And if we as Christians are to have some regard for non-human life on earth, how much more should we honor and uphold the integrity of all human life? We are not to take the life of our fellow man because he is made in God’s image (Genesis 9:6). God has sent the Lord Jesus to die for all mankind: no one is beyond the reach of forgiveness in Jesus Christ (1 Timothy 1:12-17). God has embodied love for everyone in Jesus; He therefore expects Christians to love everyone, even their enemies, and do good to all (Luke 6:30-36, Galatians 6:10). Christians therefore ought to uphold the value and integrity of all human lives, even those whom the world may find dispensable: the unborn, the chronically and terminally ill, the disabled, the elderly, those with mental difficulties or impairments, and many others. The Christian’s enemy is never his fellow man in flesh and blood; it is the powers and principalities over this present darkness who have deceived his fellow man (Ephesians 6:12). Christians must thus uphold the integrity of the lives of those who might stand against them, those who engage in criminal conduct, those who look and live differently than they do, and those of lesser means, and never give into the temptation of dehumanizing other people or thinking their lives are worth less in any way. In truth we are all worthy of condemnation; none of us deserve anything else; we only stand by the grace of God, and God would pour out His grace on the other as much as He does for us (Romans 5:6-11). The ways of the world thrive on divisiveness and tribalism; God’s manifold wisdom is made evident in His people when they are able to transcend all forms of worldly division to associate with one another and privilege one another in the faith, and all because Jesus’ death killed the hostility which existed among us (Ephesians 2:11-3:12).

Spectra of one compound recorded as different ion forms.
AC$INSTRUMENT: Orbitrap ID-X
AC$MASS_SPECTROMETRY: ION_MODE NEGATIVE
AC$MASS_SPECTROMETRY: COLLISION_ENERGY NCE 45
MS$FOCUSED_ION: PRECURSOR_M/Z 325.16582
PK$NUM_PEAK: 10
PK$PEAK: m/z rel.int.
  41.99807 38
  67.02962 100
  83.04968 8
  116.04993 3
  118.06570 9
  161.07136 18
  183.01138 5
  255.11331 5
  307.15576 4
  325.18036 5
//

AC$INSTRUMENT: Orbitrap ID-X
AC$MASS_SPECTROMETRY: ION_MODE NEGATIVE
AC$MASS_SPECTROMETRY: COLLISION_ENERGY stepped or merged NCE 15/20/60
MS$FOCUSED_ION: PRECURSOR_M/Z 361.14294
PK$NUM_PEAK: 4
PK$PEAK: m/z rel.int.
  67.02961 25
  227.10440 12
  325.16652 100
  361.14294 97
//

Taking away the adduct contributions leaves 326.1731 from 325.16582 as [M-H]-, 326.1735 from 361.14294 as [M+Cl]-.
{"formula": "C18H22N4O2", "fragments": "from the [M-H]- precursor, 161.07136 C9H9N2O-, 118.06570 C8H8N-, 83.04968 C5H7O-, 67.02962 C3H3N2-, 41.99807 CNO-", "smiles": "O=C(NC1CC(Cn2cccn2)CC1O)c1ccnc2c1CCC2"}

Life, therefore, is not merely about the individual; no one person or even species exists within a vacuum. Jesus’ metaphor of the vine and the branches in John 15:1-11 is apt: life is perpetuated and sustained through connection with others. As Christians we have spiritual life through our connection with God in Christ; we are made in God’s image, and God is One in Three Persons, manifesting relational unity (Genesis 1:26-27, John 17:20-23). A culture of life therefore cannot privilege the individual over all things; in a culture of life we recognize not only the dignity but also the value of every other life and our need for shared connection and association to truly flourish.
Christians, therefore, ought to be champions of life, upholding the integrity of all and doing whatever they can to provide assistance and care (Matthew 25:31-46, Luke 10:25-37). It is not given for us to be the judge, accuser, or adversary of our fellow man; Satan makes accusations, and God will judge everyone in Christ (John 12:48, James 4:11-12). We must show them Jesus, the Word of God Incarnate, the light and life of mankind. We can only do that when we have decided to share in the love God has for mankind, and to value life as God values life.
In the process we will have to give up our lives in order to find it (Matthew 16:24-25). To take hold of that which is life indeed we will be called upon to suffer as our Lord did (Romans 8:17-18). We must build a culture of life, but we must never make an idol out of it. A life well lived is one of purpose, with the goal of glorifying God in Christ in all we do. A life well lived is good preparation for eternal life to come in the resurrection (1 Peter 1:3-12).
In this way we fully honor life as a gift from God: we did nothing to deserve it, but we prove thankful and honored to be able to enjoy it, acting as good stewards of this gift we have given, and willing to offer it back to the One who gave it so we can share in life eternal. A culture of life honors the life as a gift and does not arrogate to itself the presumption of being able to control and manipulate life. A culture of life respects the authority of the God who gives life, and seeks to live under that authority. A culture of life celebrates life everywhere it is found and seeks to facilitate its flourishing so as to honor its Creator. May we seek to embody and uphold a culture of life, glorify God as the Creator and Sustainer of life, and in Christ obtain eternal life in the resurrection!
Ethan R. Longhenry